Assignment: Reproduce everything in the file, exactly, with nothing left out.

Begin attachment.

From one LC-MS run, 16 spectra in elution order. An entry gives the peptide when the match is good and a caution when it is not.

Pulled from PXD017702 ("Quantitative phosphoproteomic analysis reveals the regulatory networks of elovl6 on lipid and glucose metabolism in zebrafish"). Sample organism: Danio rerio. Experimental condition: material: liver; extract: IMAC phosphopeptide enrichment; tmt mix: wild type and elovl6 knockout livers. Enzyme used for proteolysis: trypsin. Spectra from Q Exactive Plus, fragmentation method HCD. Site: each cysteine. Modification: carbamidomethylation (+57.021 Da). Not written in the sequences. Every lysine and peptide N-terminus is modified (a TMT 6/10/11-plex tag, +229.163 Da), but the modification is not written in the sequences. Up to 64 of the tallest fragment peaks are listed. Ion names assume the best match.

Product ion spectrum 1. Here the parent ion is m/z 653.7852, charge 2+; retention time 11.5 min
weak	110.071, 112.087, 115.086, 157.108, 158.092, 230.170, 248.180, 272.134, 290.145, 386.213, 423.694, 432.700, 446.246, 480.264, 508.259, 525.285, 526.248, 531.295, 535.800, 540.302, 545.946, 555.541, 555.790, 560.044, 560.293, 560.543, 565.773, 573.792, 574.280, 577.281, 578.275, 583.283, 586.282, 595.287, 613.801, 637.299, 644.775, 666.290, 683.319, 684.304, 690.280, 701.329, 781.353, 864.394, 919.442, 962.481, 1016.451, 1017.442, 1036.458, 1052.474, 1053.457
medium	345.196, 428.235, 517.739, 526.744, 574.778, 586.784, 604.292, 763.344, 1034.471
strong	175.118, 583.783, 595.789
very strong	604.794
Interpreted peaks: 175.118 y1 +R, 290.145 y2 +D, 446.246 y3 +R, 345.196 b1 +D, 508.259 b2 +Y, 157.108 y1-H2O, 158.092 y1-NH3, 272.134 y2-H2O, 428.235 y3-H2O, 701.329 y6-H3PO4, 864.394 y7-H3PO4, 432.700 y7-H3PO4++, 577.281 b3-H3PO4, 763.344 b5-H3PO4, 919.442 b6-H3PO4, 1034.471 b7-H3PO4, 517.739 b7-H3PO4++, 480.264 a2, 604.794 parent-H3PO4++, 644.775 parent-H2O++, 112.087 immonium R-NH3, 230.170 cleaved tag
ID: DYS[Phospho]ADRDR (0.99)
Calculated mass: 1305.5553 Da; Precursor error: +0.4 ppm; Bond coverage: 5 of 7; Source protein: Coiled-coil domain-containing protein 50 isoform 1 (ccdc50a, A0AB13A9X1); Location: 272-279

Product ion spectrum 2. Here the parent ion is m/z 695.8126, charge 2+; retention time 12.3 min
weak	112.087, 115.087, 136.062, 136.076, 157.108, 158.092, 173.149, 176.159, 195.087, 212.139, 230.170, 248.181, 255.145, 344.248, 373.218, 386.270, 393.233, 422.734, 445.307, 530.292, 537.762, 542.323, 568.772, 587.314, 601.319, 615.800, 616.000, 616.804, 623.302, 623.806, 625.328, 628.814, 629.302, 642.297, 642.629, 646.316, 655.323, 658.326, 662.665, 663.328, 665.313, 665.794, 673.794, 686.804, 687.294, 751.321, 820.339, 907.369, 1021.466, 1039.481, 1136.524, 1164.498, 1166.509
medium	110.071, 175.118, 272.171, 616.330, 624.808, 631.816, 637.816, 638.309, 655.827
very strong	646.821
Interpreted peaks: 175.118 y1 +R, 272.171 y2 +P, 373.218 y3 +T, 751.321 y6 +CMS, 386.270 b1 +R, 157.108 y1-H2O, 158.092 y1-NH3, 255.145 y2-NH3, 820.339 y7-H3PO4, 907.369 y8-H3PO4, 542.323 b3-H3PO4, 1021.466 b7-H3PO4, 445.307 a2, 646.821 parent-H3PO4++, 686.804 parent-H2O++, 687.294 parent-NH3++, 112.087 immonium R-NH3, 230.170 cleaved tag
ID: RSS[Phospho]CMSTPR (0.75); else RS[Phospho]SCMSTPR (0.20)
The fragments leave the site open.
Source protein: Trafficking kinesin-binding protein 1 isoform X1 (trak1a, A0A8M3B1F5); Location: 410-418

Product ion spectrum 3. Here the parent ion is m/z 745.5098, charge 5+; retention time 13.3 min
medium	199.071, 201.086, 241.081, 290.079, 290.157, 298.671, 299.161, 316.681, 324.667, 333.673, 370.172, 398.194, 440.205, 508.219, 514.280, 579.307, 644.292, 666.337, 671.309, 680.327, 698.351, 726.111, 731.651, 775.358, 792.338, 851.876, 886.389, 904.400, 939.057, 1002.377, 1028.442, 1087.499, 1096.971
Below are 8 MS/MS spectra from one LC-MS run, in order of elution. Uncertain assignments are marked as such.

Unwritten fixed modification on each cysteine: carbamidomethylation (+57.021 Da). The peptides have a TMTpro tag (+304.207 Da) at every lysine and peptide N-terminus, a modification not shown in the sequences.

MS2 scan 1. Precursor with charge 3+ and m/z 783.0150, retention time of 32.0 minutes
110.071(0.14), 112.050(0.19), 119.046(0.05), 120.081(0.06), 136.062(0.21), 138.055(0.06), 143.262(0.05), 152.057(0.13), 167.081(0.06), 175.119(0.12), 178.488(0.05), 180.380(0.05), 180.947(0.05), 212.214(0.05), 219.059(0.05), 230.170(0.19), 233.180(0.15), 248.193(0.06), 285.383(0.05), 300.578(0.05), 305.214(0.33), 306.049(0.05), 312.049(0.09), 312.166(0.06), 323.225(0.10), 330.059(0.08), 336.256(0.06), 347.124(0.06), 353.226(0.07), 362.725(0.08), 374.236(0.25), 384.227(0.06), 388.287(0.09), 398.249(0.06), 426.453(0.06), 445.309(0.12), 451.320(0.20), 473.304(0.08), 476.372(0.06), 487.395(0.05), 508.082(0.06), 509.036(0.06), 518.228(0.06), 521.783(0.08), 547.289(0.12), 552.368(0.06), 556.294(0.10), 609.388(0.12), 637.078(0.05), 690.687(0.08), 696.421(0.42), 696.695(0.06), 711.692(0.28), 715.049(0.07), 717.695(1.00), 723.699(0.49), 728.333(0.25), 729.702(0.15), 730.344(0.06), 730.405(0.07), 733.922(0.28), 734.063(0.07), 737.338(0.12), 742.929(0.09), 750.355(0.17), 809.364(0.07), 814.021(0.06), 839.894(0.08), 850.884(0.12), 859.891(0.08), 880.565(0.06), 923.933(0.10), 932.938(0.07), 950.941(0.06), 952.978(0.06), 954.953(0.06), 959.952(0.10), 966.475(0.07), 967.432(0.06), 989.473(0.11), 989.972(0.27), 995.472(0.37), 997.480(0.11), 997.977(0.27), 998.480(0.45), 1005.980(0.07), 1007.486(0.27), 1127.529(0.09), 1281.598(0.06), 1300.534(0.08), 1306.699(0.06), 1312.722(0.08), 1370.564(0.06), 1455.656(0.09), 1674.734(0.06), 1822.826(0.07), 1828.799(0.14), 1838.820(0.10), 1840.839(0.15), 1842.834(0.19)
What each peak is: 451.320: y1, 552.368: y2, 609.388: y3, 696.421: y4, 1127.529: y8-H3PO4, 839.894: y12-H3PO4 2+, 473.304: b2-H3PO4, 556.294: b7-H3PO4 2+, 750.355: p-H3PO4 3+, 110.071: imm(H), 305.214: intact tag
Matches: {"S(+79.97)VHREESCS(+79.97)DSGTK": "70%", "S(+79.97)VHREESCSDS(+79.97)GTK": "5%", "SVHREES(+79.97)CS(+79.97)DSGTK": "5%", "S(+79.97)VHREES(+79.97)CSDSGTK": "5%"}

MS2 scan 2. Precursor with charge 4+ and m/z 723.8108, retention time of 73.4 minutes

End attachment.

From one LC-MS run, 16 spectra in elution order. An entry gives the peptide when the match is good and a caution when it is not.

Pulled from PXD017702 ("Quantitative phosphoproteomic analysis reveals the regulatory networks of elovl6 on lipid and glucose metabolism in zebrafish"). Sample organism: Danio rerio. Experimental condition: material: liver; extract: IMAC phosphopeptide enrichment; tmt mix: wild type and elovl6 knockout livers. Enzyme used for proteolysis: trypsin. Spectra from Q Exactive Plus, fragmentation method HCD. Site: each cysteine. Modification: carbamidomethylation (+57.021 Da). Not written in the sequences. Every lysine and peptide N-terminus is modified (a TMT 6/10/11-plex tag, +229.163 Da), but the modification is not written in the sequences. Up to 64 of the tallest fragment peaks are listed. Ion names assume the best match.

Product ion spectrum 1. Here the parent ion is m/z 653.7852, charge 2+; retention time 11.5 min
weak	110.071, 112.087, 115.086, 157.108, 158.092, 230.170, 248.180, 272.134, 290.145, 386.213, 423.694, 432.700, 446.246, 480.264, 508.259, 525.285, 526.248, 531.295, 535.800, 540.302, 545.946, 555.541, 555.790, 560.044, 560.293, 560.543, 565.773, 573.792, 574.280, 577.281, 578.275, 583.283, 586.282, 595.287, 613.801, 637.299, 644.775, 666.290, 683.319, 684.304, 690.280, 701.329, 781.353, 864.394, 919.442, 962.481, 1016.451, 1017.442, 1036.458, 1052.474, 1053.457
medium	345.196, 428.235, 517.739, 526.744, 574.778, 586.784, 604.292, 763.344, 1034.471
strong	175.118, 583.783, 595.789
very strong	604.794
Interpreted peaks: 175.118 y1 +R, 290.145 y2 +D, 446.246 y3 +R, 345.196 b1 +D, 508.259 b2 +Y, 157.108 y1-H2O, 158.092 y1-NH3, 272.134 y2-H2O, 428.235 y3-H2O, 701.329 y6-H3PO4, 864.394 y7-H3PO4, 432.700 y7-H3PO4++, 577.281 b3-H3PO4, 763.344 b5-H3PO4, 919.442 b6-H3PO4, 1034.471 b7-H3PO4, 517.739 b7-H3PO4++, 480.264 a2, 604.794 parent-H3PO4++, 644.775 parent-H2O++, 112.087 immonium R-NH3, 230.170 cleaved tag
ID: DYS[Phospho]ADRDR (0.99)
Calculated mass: 1305.5553 Da; Precursor error: +0.4 ppm; Bond coverage: 5 of 7; Source protein: Coiled-coil domain-containing protein 50 isoform 1 (ccdc50a, A0AB13A9X1); Location: 272-279

Product ion spectrum 2. Here the parent ion is m/z 695.8126, charge 2+; retention time 12.3 min
weak	112.087, 115.087, 136.062, 136.076, 157.108, 158.092, 173.149, 176.159, 195.087, 212.139, 230.170, 248.181, 255.145, 344.248, 373.218, 386.270, 393.233, 422.734, 445.307, 530.292, 537.762, 542.323, 568.772, 587.314, 601.319, 615.800, 616.000, 616.804, 623.302, 623.806, 625.328, 628.814, 629.302, 642.297, 642.629, 646.316, 655.323, 658.326, 662.665, 663.328, 665.313, 665.794, 673.794, 686.804, 687.294, 751.321, 820.339, 907.369, 1021.466, 1039.481, 1136.524, 1164.498, 1166.509
medium	110.071, 175.118, 272.171, 616.330, 624.808, 631.816, 637.816, 638.309, 655.827
very strong	646.821
Interpreted peaks: 175.118 y1 +R, 272.171 y2 +P, 373.218 y3 +T, 751.321 y6 +CMS, 386.270 b1 +R, 157.108 y1-H2O, 158.092 y1-NH3, 255.145 y2-NH3, 820.339 y7-H3PO4, 907.369 y8-H3PO4, 542.323 b3-H3PO4, 1021.466 b7-H3PO4, 445.307 a2, 646.821 parent-H3PO4++, 686.804 parent-H2O++, 687.294 parent-NH3++, 112.087 immonium R-NH3, 230.170 cleaved tag
ID: RSS[Phospho]CMSTPR (0.75); else RS[Phospho]SCMSTPR (0.20)
The fragments leave the site open.
Source protein: Trafficking kinesin-binding protein 1 isoform X1 (trak1a, A0A8M3B1F5); Location: 410-418

Product ion spectrum 3. Here the parent ion is m/z 745.5098, charge 5+; retention time 13.3 min
medium	199.071, 201.086, 241.081, 290.079, 290.157, 298.671, 299.161, 316.681, 324.667, 333.673, 370.172, 398.194, 440.205, 508.219, 514.280, 579.307, 644.292, 666.337, 671.309, 680.327, 698.351, 726.111, 731.651, 775.358, 792.338, 851.876, 886.389, 904.400, 939.057, 1002.377, 1028.442, 1087.499, 1096.971
Below are 8 MS/MS spectra from one LC-MS run, in order of elution. Uncertain assignments are marked as such.

Unwritten fixed modification on each cysteine: carbamidomethylation (+57.021 Da). The peptides have a TMTpro tag (+304.207 Da) at every lysine and peptide N-terminus, a modification not shown in the sequences.

MS2 scan 1. Precursor with charge 3+ and m/z 783.0150, retention time of 32.0 minutes
110.071(0.14), 112.050(0.19), 119.046(0.05), 120.081(0.06), 136.062(0.21), 138.055(0.06), 143.262(0.05), 152.057(0.13), 167.081(0.06), 175.119(0.12), 178.488(0.05), 180.380(0.05), 180.947(0.05), 212.214(0.05), 219.059(0.05), 230.170(0.19), 233.180(0.15), 248.193(0.06), 285.383(0.05), 300.578(0.05), 305.214(0.33), 306.049(0.05), 312.049(0.09), 312.166(0.06), 323.225(0.10), 330.059(0.08), 336.256(0.06), 347.124(0.06), 353.226(0.07), 362.725(0.08), 374.236(0.25), 384.227(0.06), 388.287(0.09), 398.249(0.06), 426.453(0.06), 445.309(0.12), 451.320(0.20), 473.304(0.08), 476.372(0.06), 487.395(0.05), 508.082(0.06), 509.036(0.06), 518.228(0.06), 521.783(0.08), 547.289(0.12), 552.368(0.06), 556.294(0.10), 609.388(0.12), 637.078(0.05), 690.687(0.08), 696.421(0.42), 696.695(0.06), 711.692(0.28), 715.049(0.07), 717.695(1.00), 723.699(0.49), 728.333(0.25), 729.702(0.15), 730.344(0.06), 730.405(0.07), 733.922(0.28), 734.063(0.07), 737.338(0.12), 742.929(0.09), 750.355(0.17), 809.364(0.07), 814.021(0.06), 839.894(0.08), 850.884(0.12), 859.891(0.08), 880.565(0.06), 923.933(0.10), 932.938(0.07), 950.941(0.06), 952.978(0.06), 954.953(0.06), 959.952(0.10), 966.475(0.07), 967.432(0.06), 989.473(0.11), 989.972(0.27), 995.472(0.37), 997.480(0.11), 997.977(0.27), 998.480(0.45), 1005.980(0.07), 1007.486(0.27), 1127.529(0.09), 1281.598(0.06), 1300.534(0.08), 1306.699(0.06), 1312.722(0.08), 1370.564(0.06), 1455.656(0.09), 1674.734(0.06), 1822.826(0.07), 1828.799(0.14), 1838.820(0.10), 1840.839(0.15), 1842.834(0.19)
What each peak is: 451.320: y1, 552.368: y2, 609.388: y3, 696.421: y4, 1127.529: y8-H3PO4, 839.894: y12-H3PO4 2+, 473.304: b2-H3PO4, 556.294: b7-H3PO4 2+, 750.355: p-H3PO4 3+, 110.071: imm(H), 305.214: intact tag
Matches: {"S(+79.97)VHREESCS(+79.97)DSGTK": "70%", "S(+79.97)VHREESCSDS(+79.97)GTK": "5%", "SVHREES(+79.97)CS(+79.97)DSGTK": "5%", "S(+79.97)VHREES(+79.97)CSDSGTK": "5%"}

MS2 scan 2. Precursor with charge 4+ and m/z 723.8108, retention time of 73.4 minutes